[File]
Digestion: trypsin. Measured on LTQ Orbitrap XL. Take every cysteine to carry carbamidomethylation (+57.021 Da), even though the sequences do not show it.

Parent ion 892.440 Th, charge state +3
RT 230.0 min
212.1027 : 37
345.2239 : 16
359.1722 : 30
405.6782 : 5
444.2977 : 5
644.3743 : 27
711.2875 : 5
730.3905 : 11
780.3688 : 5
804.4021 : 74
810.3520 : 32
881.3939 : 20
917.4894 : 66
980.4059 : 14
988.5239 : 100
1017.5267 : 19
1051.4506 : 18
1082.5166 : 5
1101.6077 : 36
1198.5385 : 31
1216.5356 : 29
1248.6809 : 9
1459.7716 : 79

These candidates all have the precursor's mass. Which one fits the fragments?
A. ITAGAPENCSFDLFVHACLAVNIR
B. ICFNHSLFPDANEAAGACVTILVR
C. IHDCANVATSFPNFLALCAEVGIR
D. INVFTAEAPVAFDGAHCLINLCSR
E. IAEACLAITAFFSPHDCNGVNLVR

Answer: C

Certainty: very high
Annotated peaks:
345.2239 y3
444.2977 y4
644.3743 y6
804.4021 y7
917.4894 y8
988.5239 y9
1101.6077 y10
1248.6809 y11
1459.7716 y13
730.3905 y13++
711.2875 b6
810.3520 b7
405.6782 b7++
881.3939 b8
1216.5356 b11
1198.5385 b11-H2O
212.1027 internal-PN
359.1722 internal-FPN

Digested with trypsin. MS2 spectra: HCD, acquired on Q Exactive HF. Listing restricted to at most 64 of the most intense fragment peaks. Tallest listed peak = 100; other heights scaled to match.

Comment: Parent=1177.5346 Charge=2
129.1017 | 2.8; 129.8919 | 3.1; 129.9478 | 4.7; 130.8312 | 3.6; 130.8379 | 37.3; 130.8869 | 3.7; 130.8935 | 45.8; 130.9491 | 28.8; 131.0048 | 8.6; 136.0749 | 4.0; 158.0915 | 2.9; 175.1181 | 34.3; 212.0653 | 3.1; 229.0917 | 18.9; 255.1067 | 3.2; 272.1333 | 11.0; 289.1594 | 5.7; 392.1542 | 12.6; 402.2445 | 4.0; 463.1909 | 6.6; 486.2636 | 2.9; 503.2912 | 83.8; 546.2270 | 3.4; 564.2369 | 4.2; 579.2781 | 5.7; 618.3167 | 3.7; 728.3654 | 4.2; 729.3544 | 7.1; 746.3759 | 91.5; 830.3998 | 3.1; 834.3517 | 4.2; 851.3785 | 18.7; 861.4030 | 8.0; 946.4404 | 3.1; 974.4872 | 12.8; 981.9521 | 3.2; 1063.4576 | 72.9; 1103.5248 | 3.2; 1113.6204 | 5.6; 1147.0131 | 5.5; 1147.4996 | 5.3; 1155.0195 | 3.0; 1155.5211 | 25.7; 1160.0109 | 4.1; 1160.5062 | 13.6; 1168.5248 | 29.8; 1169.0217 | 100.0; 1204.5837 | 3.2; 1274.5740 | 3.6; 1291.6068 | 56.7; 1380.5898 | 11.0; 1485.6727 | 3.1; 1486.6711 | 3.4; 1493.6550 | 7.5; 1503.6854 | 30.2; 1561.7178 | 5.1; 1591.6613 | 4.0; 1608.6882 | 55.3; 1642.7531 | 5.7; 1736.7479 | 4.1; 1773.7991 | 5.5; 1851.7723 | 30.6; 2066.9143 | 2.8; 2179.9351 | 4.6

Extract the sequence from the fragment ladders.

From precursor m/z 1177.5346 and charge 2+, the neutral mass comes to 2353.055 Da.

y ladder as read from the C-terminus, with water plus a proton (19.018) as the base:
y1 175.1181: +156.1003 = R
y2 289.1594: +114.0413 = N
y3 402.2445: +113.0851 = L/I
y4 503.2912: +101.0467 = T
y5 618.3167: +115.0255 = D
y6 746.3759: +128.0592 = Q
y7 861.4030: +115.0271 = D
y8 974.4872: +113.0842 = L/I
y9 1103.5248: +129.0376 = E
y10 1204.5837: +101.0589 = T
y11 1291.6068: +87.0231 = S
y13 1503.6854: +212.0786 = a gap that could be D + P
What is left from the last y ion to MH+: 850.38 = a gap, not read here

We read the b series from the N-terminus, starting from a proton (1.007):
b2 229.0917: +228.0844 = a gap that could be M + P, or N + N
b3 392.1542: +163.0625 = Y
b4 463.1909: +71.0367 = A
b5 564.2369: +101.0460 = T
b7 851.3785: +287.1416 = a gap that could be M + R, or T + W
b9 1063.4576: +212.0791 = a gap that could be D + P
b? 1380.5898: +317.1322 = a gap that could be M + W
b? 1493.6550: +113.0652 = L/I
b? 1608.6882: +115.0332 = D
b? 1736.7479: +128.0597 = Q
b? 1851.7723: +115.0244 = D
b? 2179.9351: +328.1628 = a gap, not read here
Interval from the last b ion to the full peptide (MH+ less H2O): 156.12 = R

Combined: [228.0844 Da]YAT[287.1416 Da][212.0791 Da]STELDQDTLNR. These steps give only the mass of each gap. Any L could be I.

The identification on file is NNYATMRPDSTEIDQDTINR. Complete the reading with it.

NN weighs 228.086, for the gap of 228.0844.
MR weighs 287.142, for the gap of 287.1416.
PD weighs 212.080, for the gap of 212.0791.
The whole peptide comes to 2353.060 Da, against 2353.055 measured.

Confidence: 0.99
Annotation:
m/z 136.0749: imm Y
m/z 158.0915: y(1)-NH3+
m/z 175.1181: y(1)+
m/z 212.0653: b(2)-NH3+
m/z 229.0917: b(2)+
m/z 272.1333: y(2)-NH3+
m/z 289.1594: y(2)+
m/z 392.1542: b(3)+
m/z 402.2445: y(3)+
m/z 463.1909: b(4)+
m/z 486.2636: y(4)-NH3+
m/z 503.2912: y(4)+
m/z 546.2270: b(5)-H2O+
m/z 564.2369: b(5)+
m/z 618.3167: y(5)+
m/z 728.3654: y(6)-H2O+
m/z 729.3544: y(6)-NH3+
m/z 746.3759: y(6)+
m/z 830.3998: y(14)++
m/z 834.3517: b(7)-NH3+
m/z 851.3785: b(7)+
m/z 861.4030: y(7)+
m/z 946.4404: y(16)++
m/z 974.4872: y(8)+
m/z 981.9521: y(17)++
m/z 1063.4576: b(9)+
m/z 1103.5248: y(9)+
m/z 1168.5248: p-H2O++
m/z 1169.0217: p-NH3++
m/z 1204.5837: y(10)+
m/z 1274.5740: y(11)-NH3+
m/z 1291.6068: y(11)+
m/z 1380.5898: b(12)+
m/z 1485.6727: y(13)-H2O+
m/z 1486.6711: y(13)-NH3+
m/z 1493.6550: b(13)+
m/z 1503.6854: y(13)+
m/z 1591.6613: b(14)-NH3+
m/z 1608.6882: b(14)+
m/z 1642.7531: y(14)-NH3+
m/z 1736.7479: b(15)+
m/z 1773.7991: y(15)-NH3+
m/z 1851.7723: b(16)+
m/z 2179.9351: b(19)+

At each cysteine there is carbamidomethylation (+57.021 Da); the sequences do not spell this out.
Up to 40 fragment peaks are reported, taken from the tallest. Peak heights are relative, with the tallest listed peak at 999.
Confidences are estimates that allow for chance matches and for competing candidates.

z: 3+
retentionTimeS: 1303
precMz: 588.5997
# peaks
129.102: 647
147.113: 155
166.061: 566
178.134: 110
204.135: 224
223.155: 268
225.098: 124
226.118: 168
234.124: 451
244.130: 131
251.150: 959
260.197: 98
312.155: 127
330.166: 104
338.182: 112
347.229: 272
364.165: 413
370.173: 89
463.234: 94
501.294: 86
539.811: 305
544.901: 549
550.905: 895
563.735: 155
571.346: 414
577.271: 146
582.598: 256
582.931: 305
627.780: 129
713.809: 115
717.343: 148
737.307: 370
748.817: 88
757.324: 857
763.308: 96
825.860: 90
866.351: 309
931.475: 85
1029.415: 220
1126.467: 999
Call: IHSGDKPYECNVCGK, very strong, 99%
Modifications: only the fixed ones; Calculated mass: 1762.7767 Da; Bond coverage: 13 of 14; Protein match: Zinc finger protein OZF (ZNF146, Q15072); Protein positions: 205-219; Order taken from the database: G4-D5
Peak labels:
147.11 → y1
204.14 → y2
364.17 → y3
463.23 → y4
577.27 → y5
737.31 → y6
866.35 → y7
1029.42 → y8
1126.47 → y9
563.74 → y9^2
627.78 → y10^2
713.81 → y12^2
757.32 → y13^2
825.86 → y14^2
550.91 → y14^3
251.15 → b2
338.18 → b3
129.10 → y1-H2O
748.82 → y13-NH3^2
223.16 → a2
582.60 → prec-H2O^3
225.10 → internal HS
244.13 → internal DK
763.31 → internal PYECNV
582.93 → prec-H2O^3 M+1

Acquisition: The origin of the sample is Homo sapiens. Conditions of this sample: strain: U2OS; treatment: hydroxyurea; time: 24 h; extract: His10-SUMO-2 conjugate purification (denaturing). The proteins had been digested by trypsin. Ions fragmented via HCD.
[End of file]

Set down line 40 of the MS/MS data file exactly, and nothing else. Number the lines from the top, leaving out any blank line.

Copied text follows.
917.4894 y8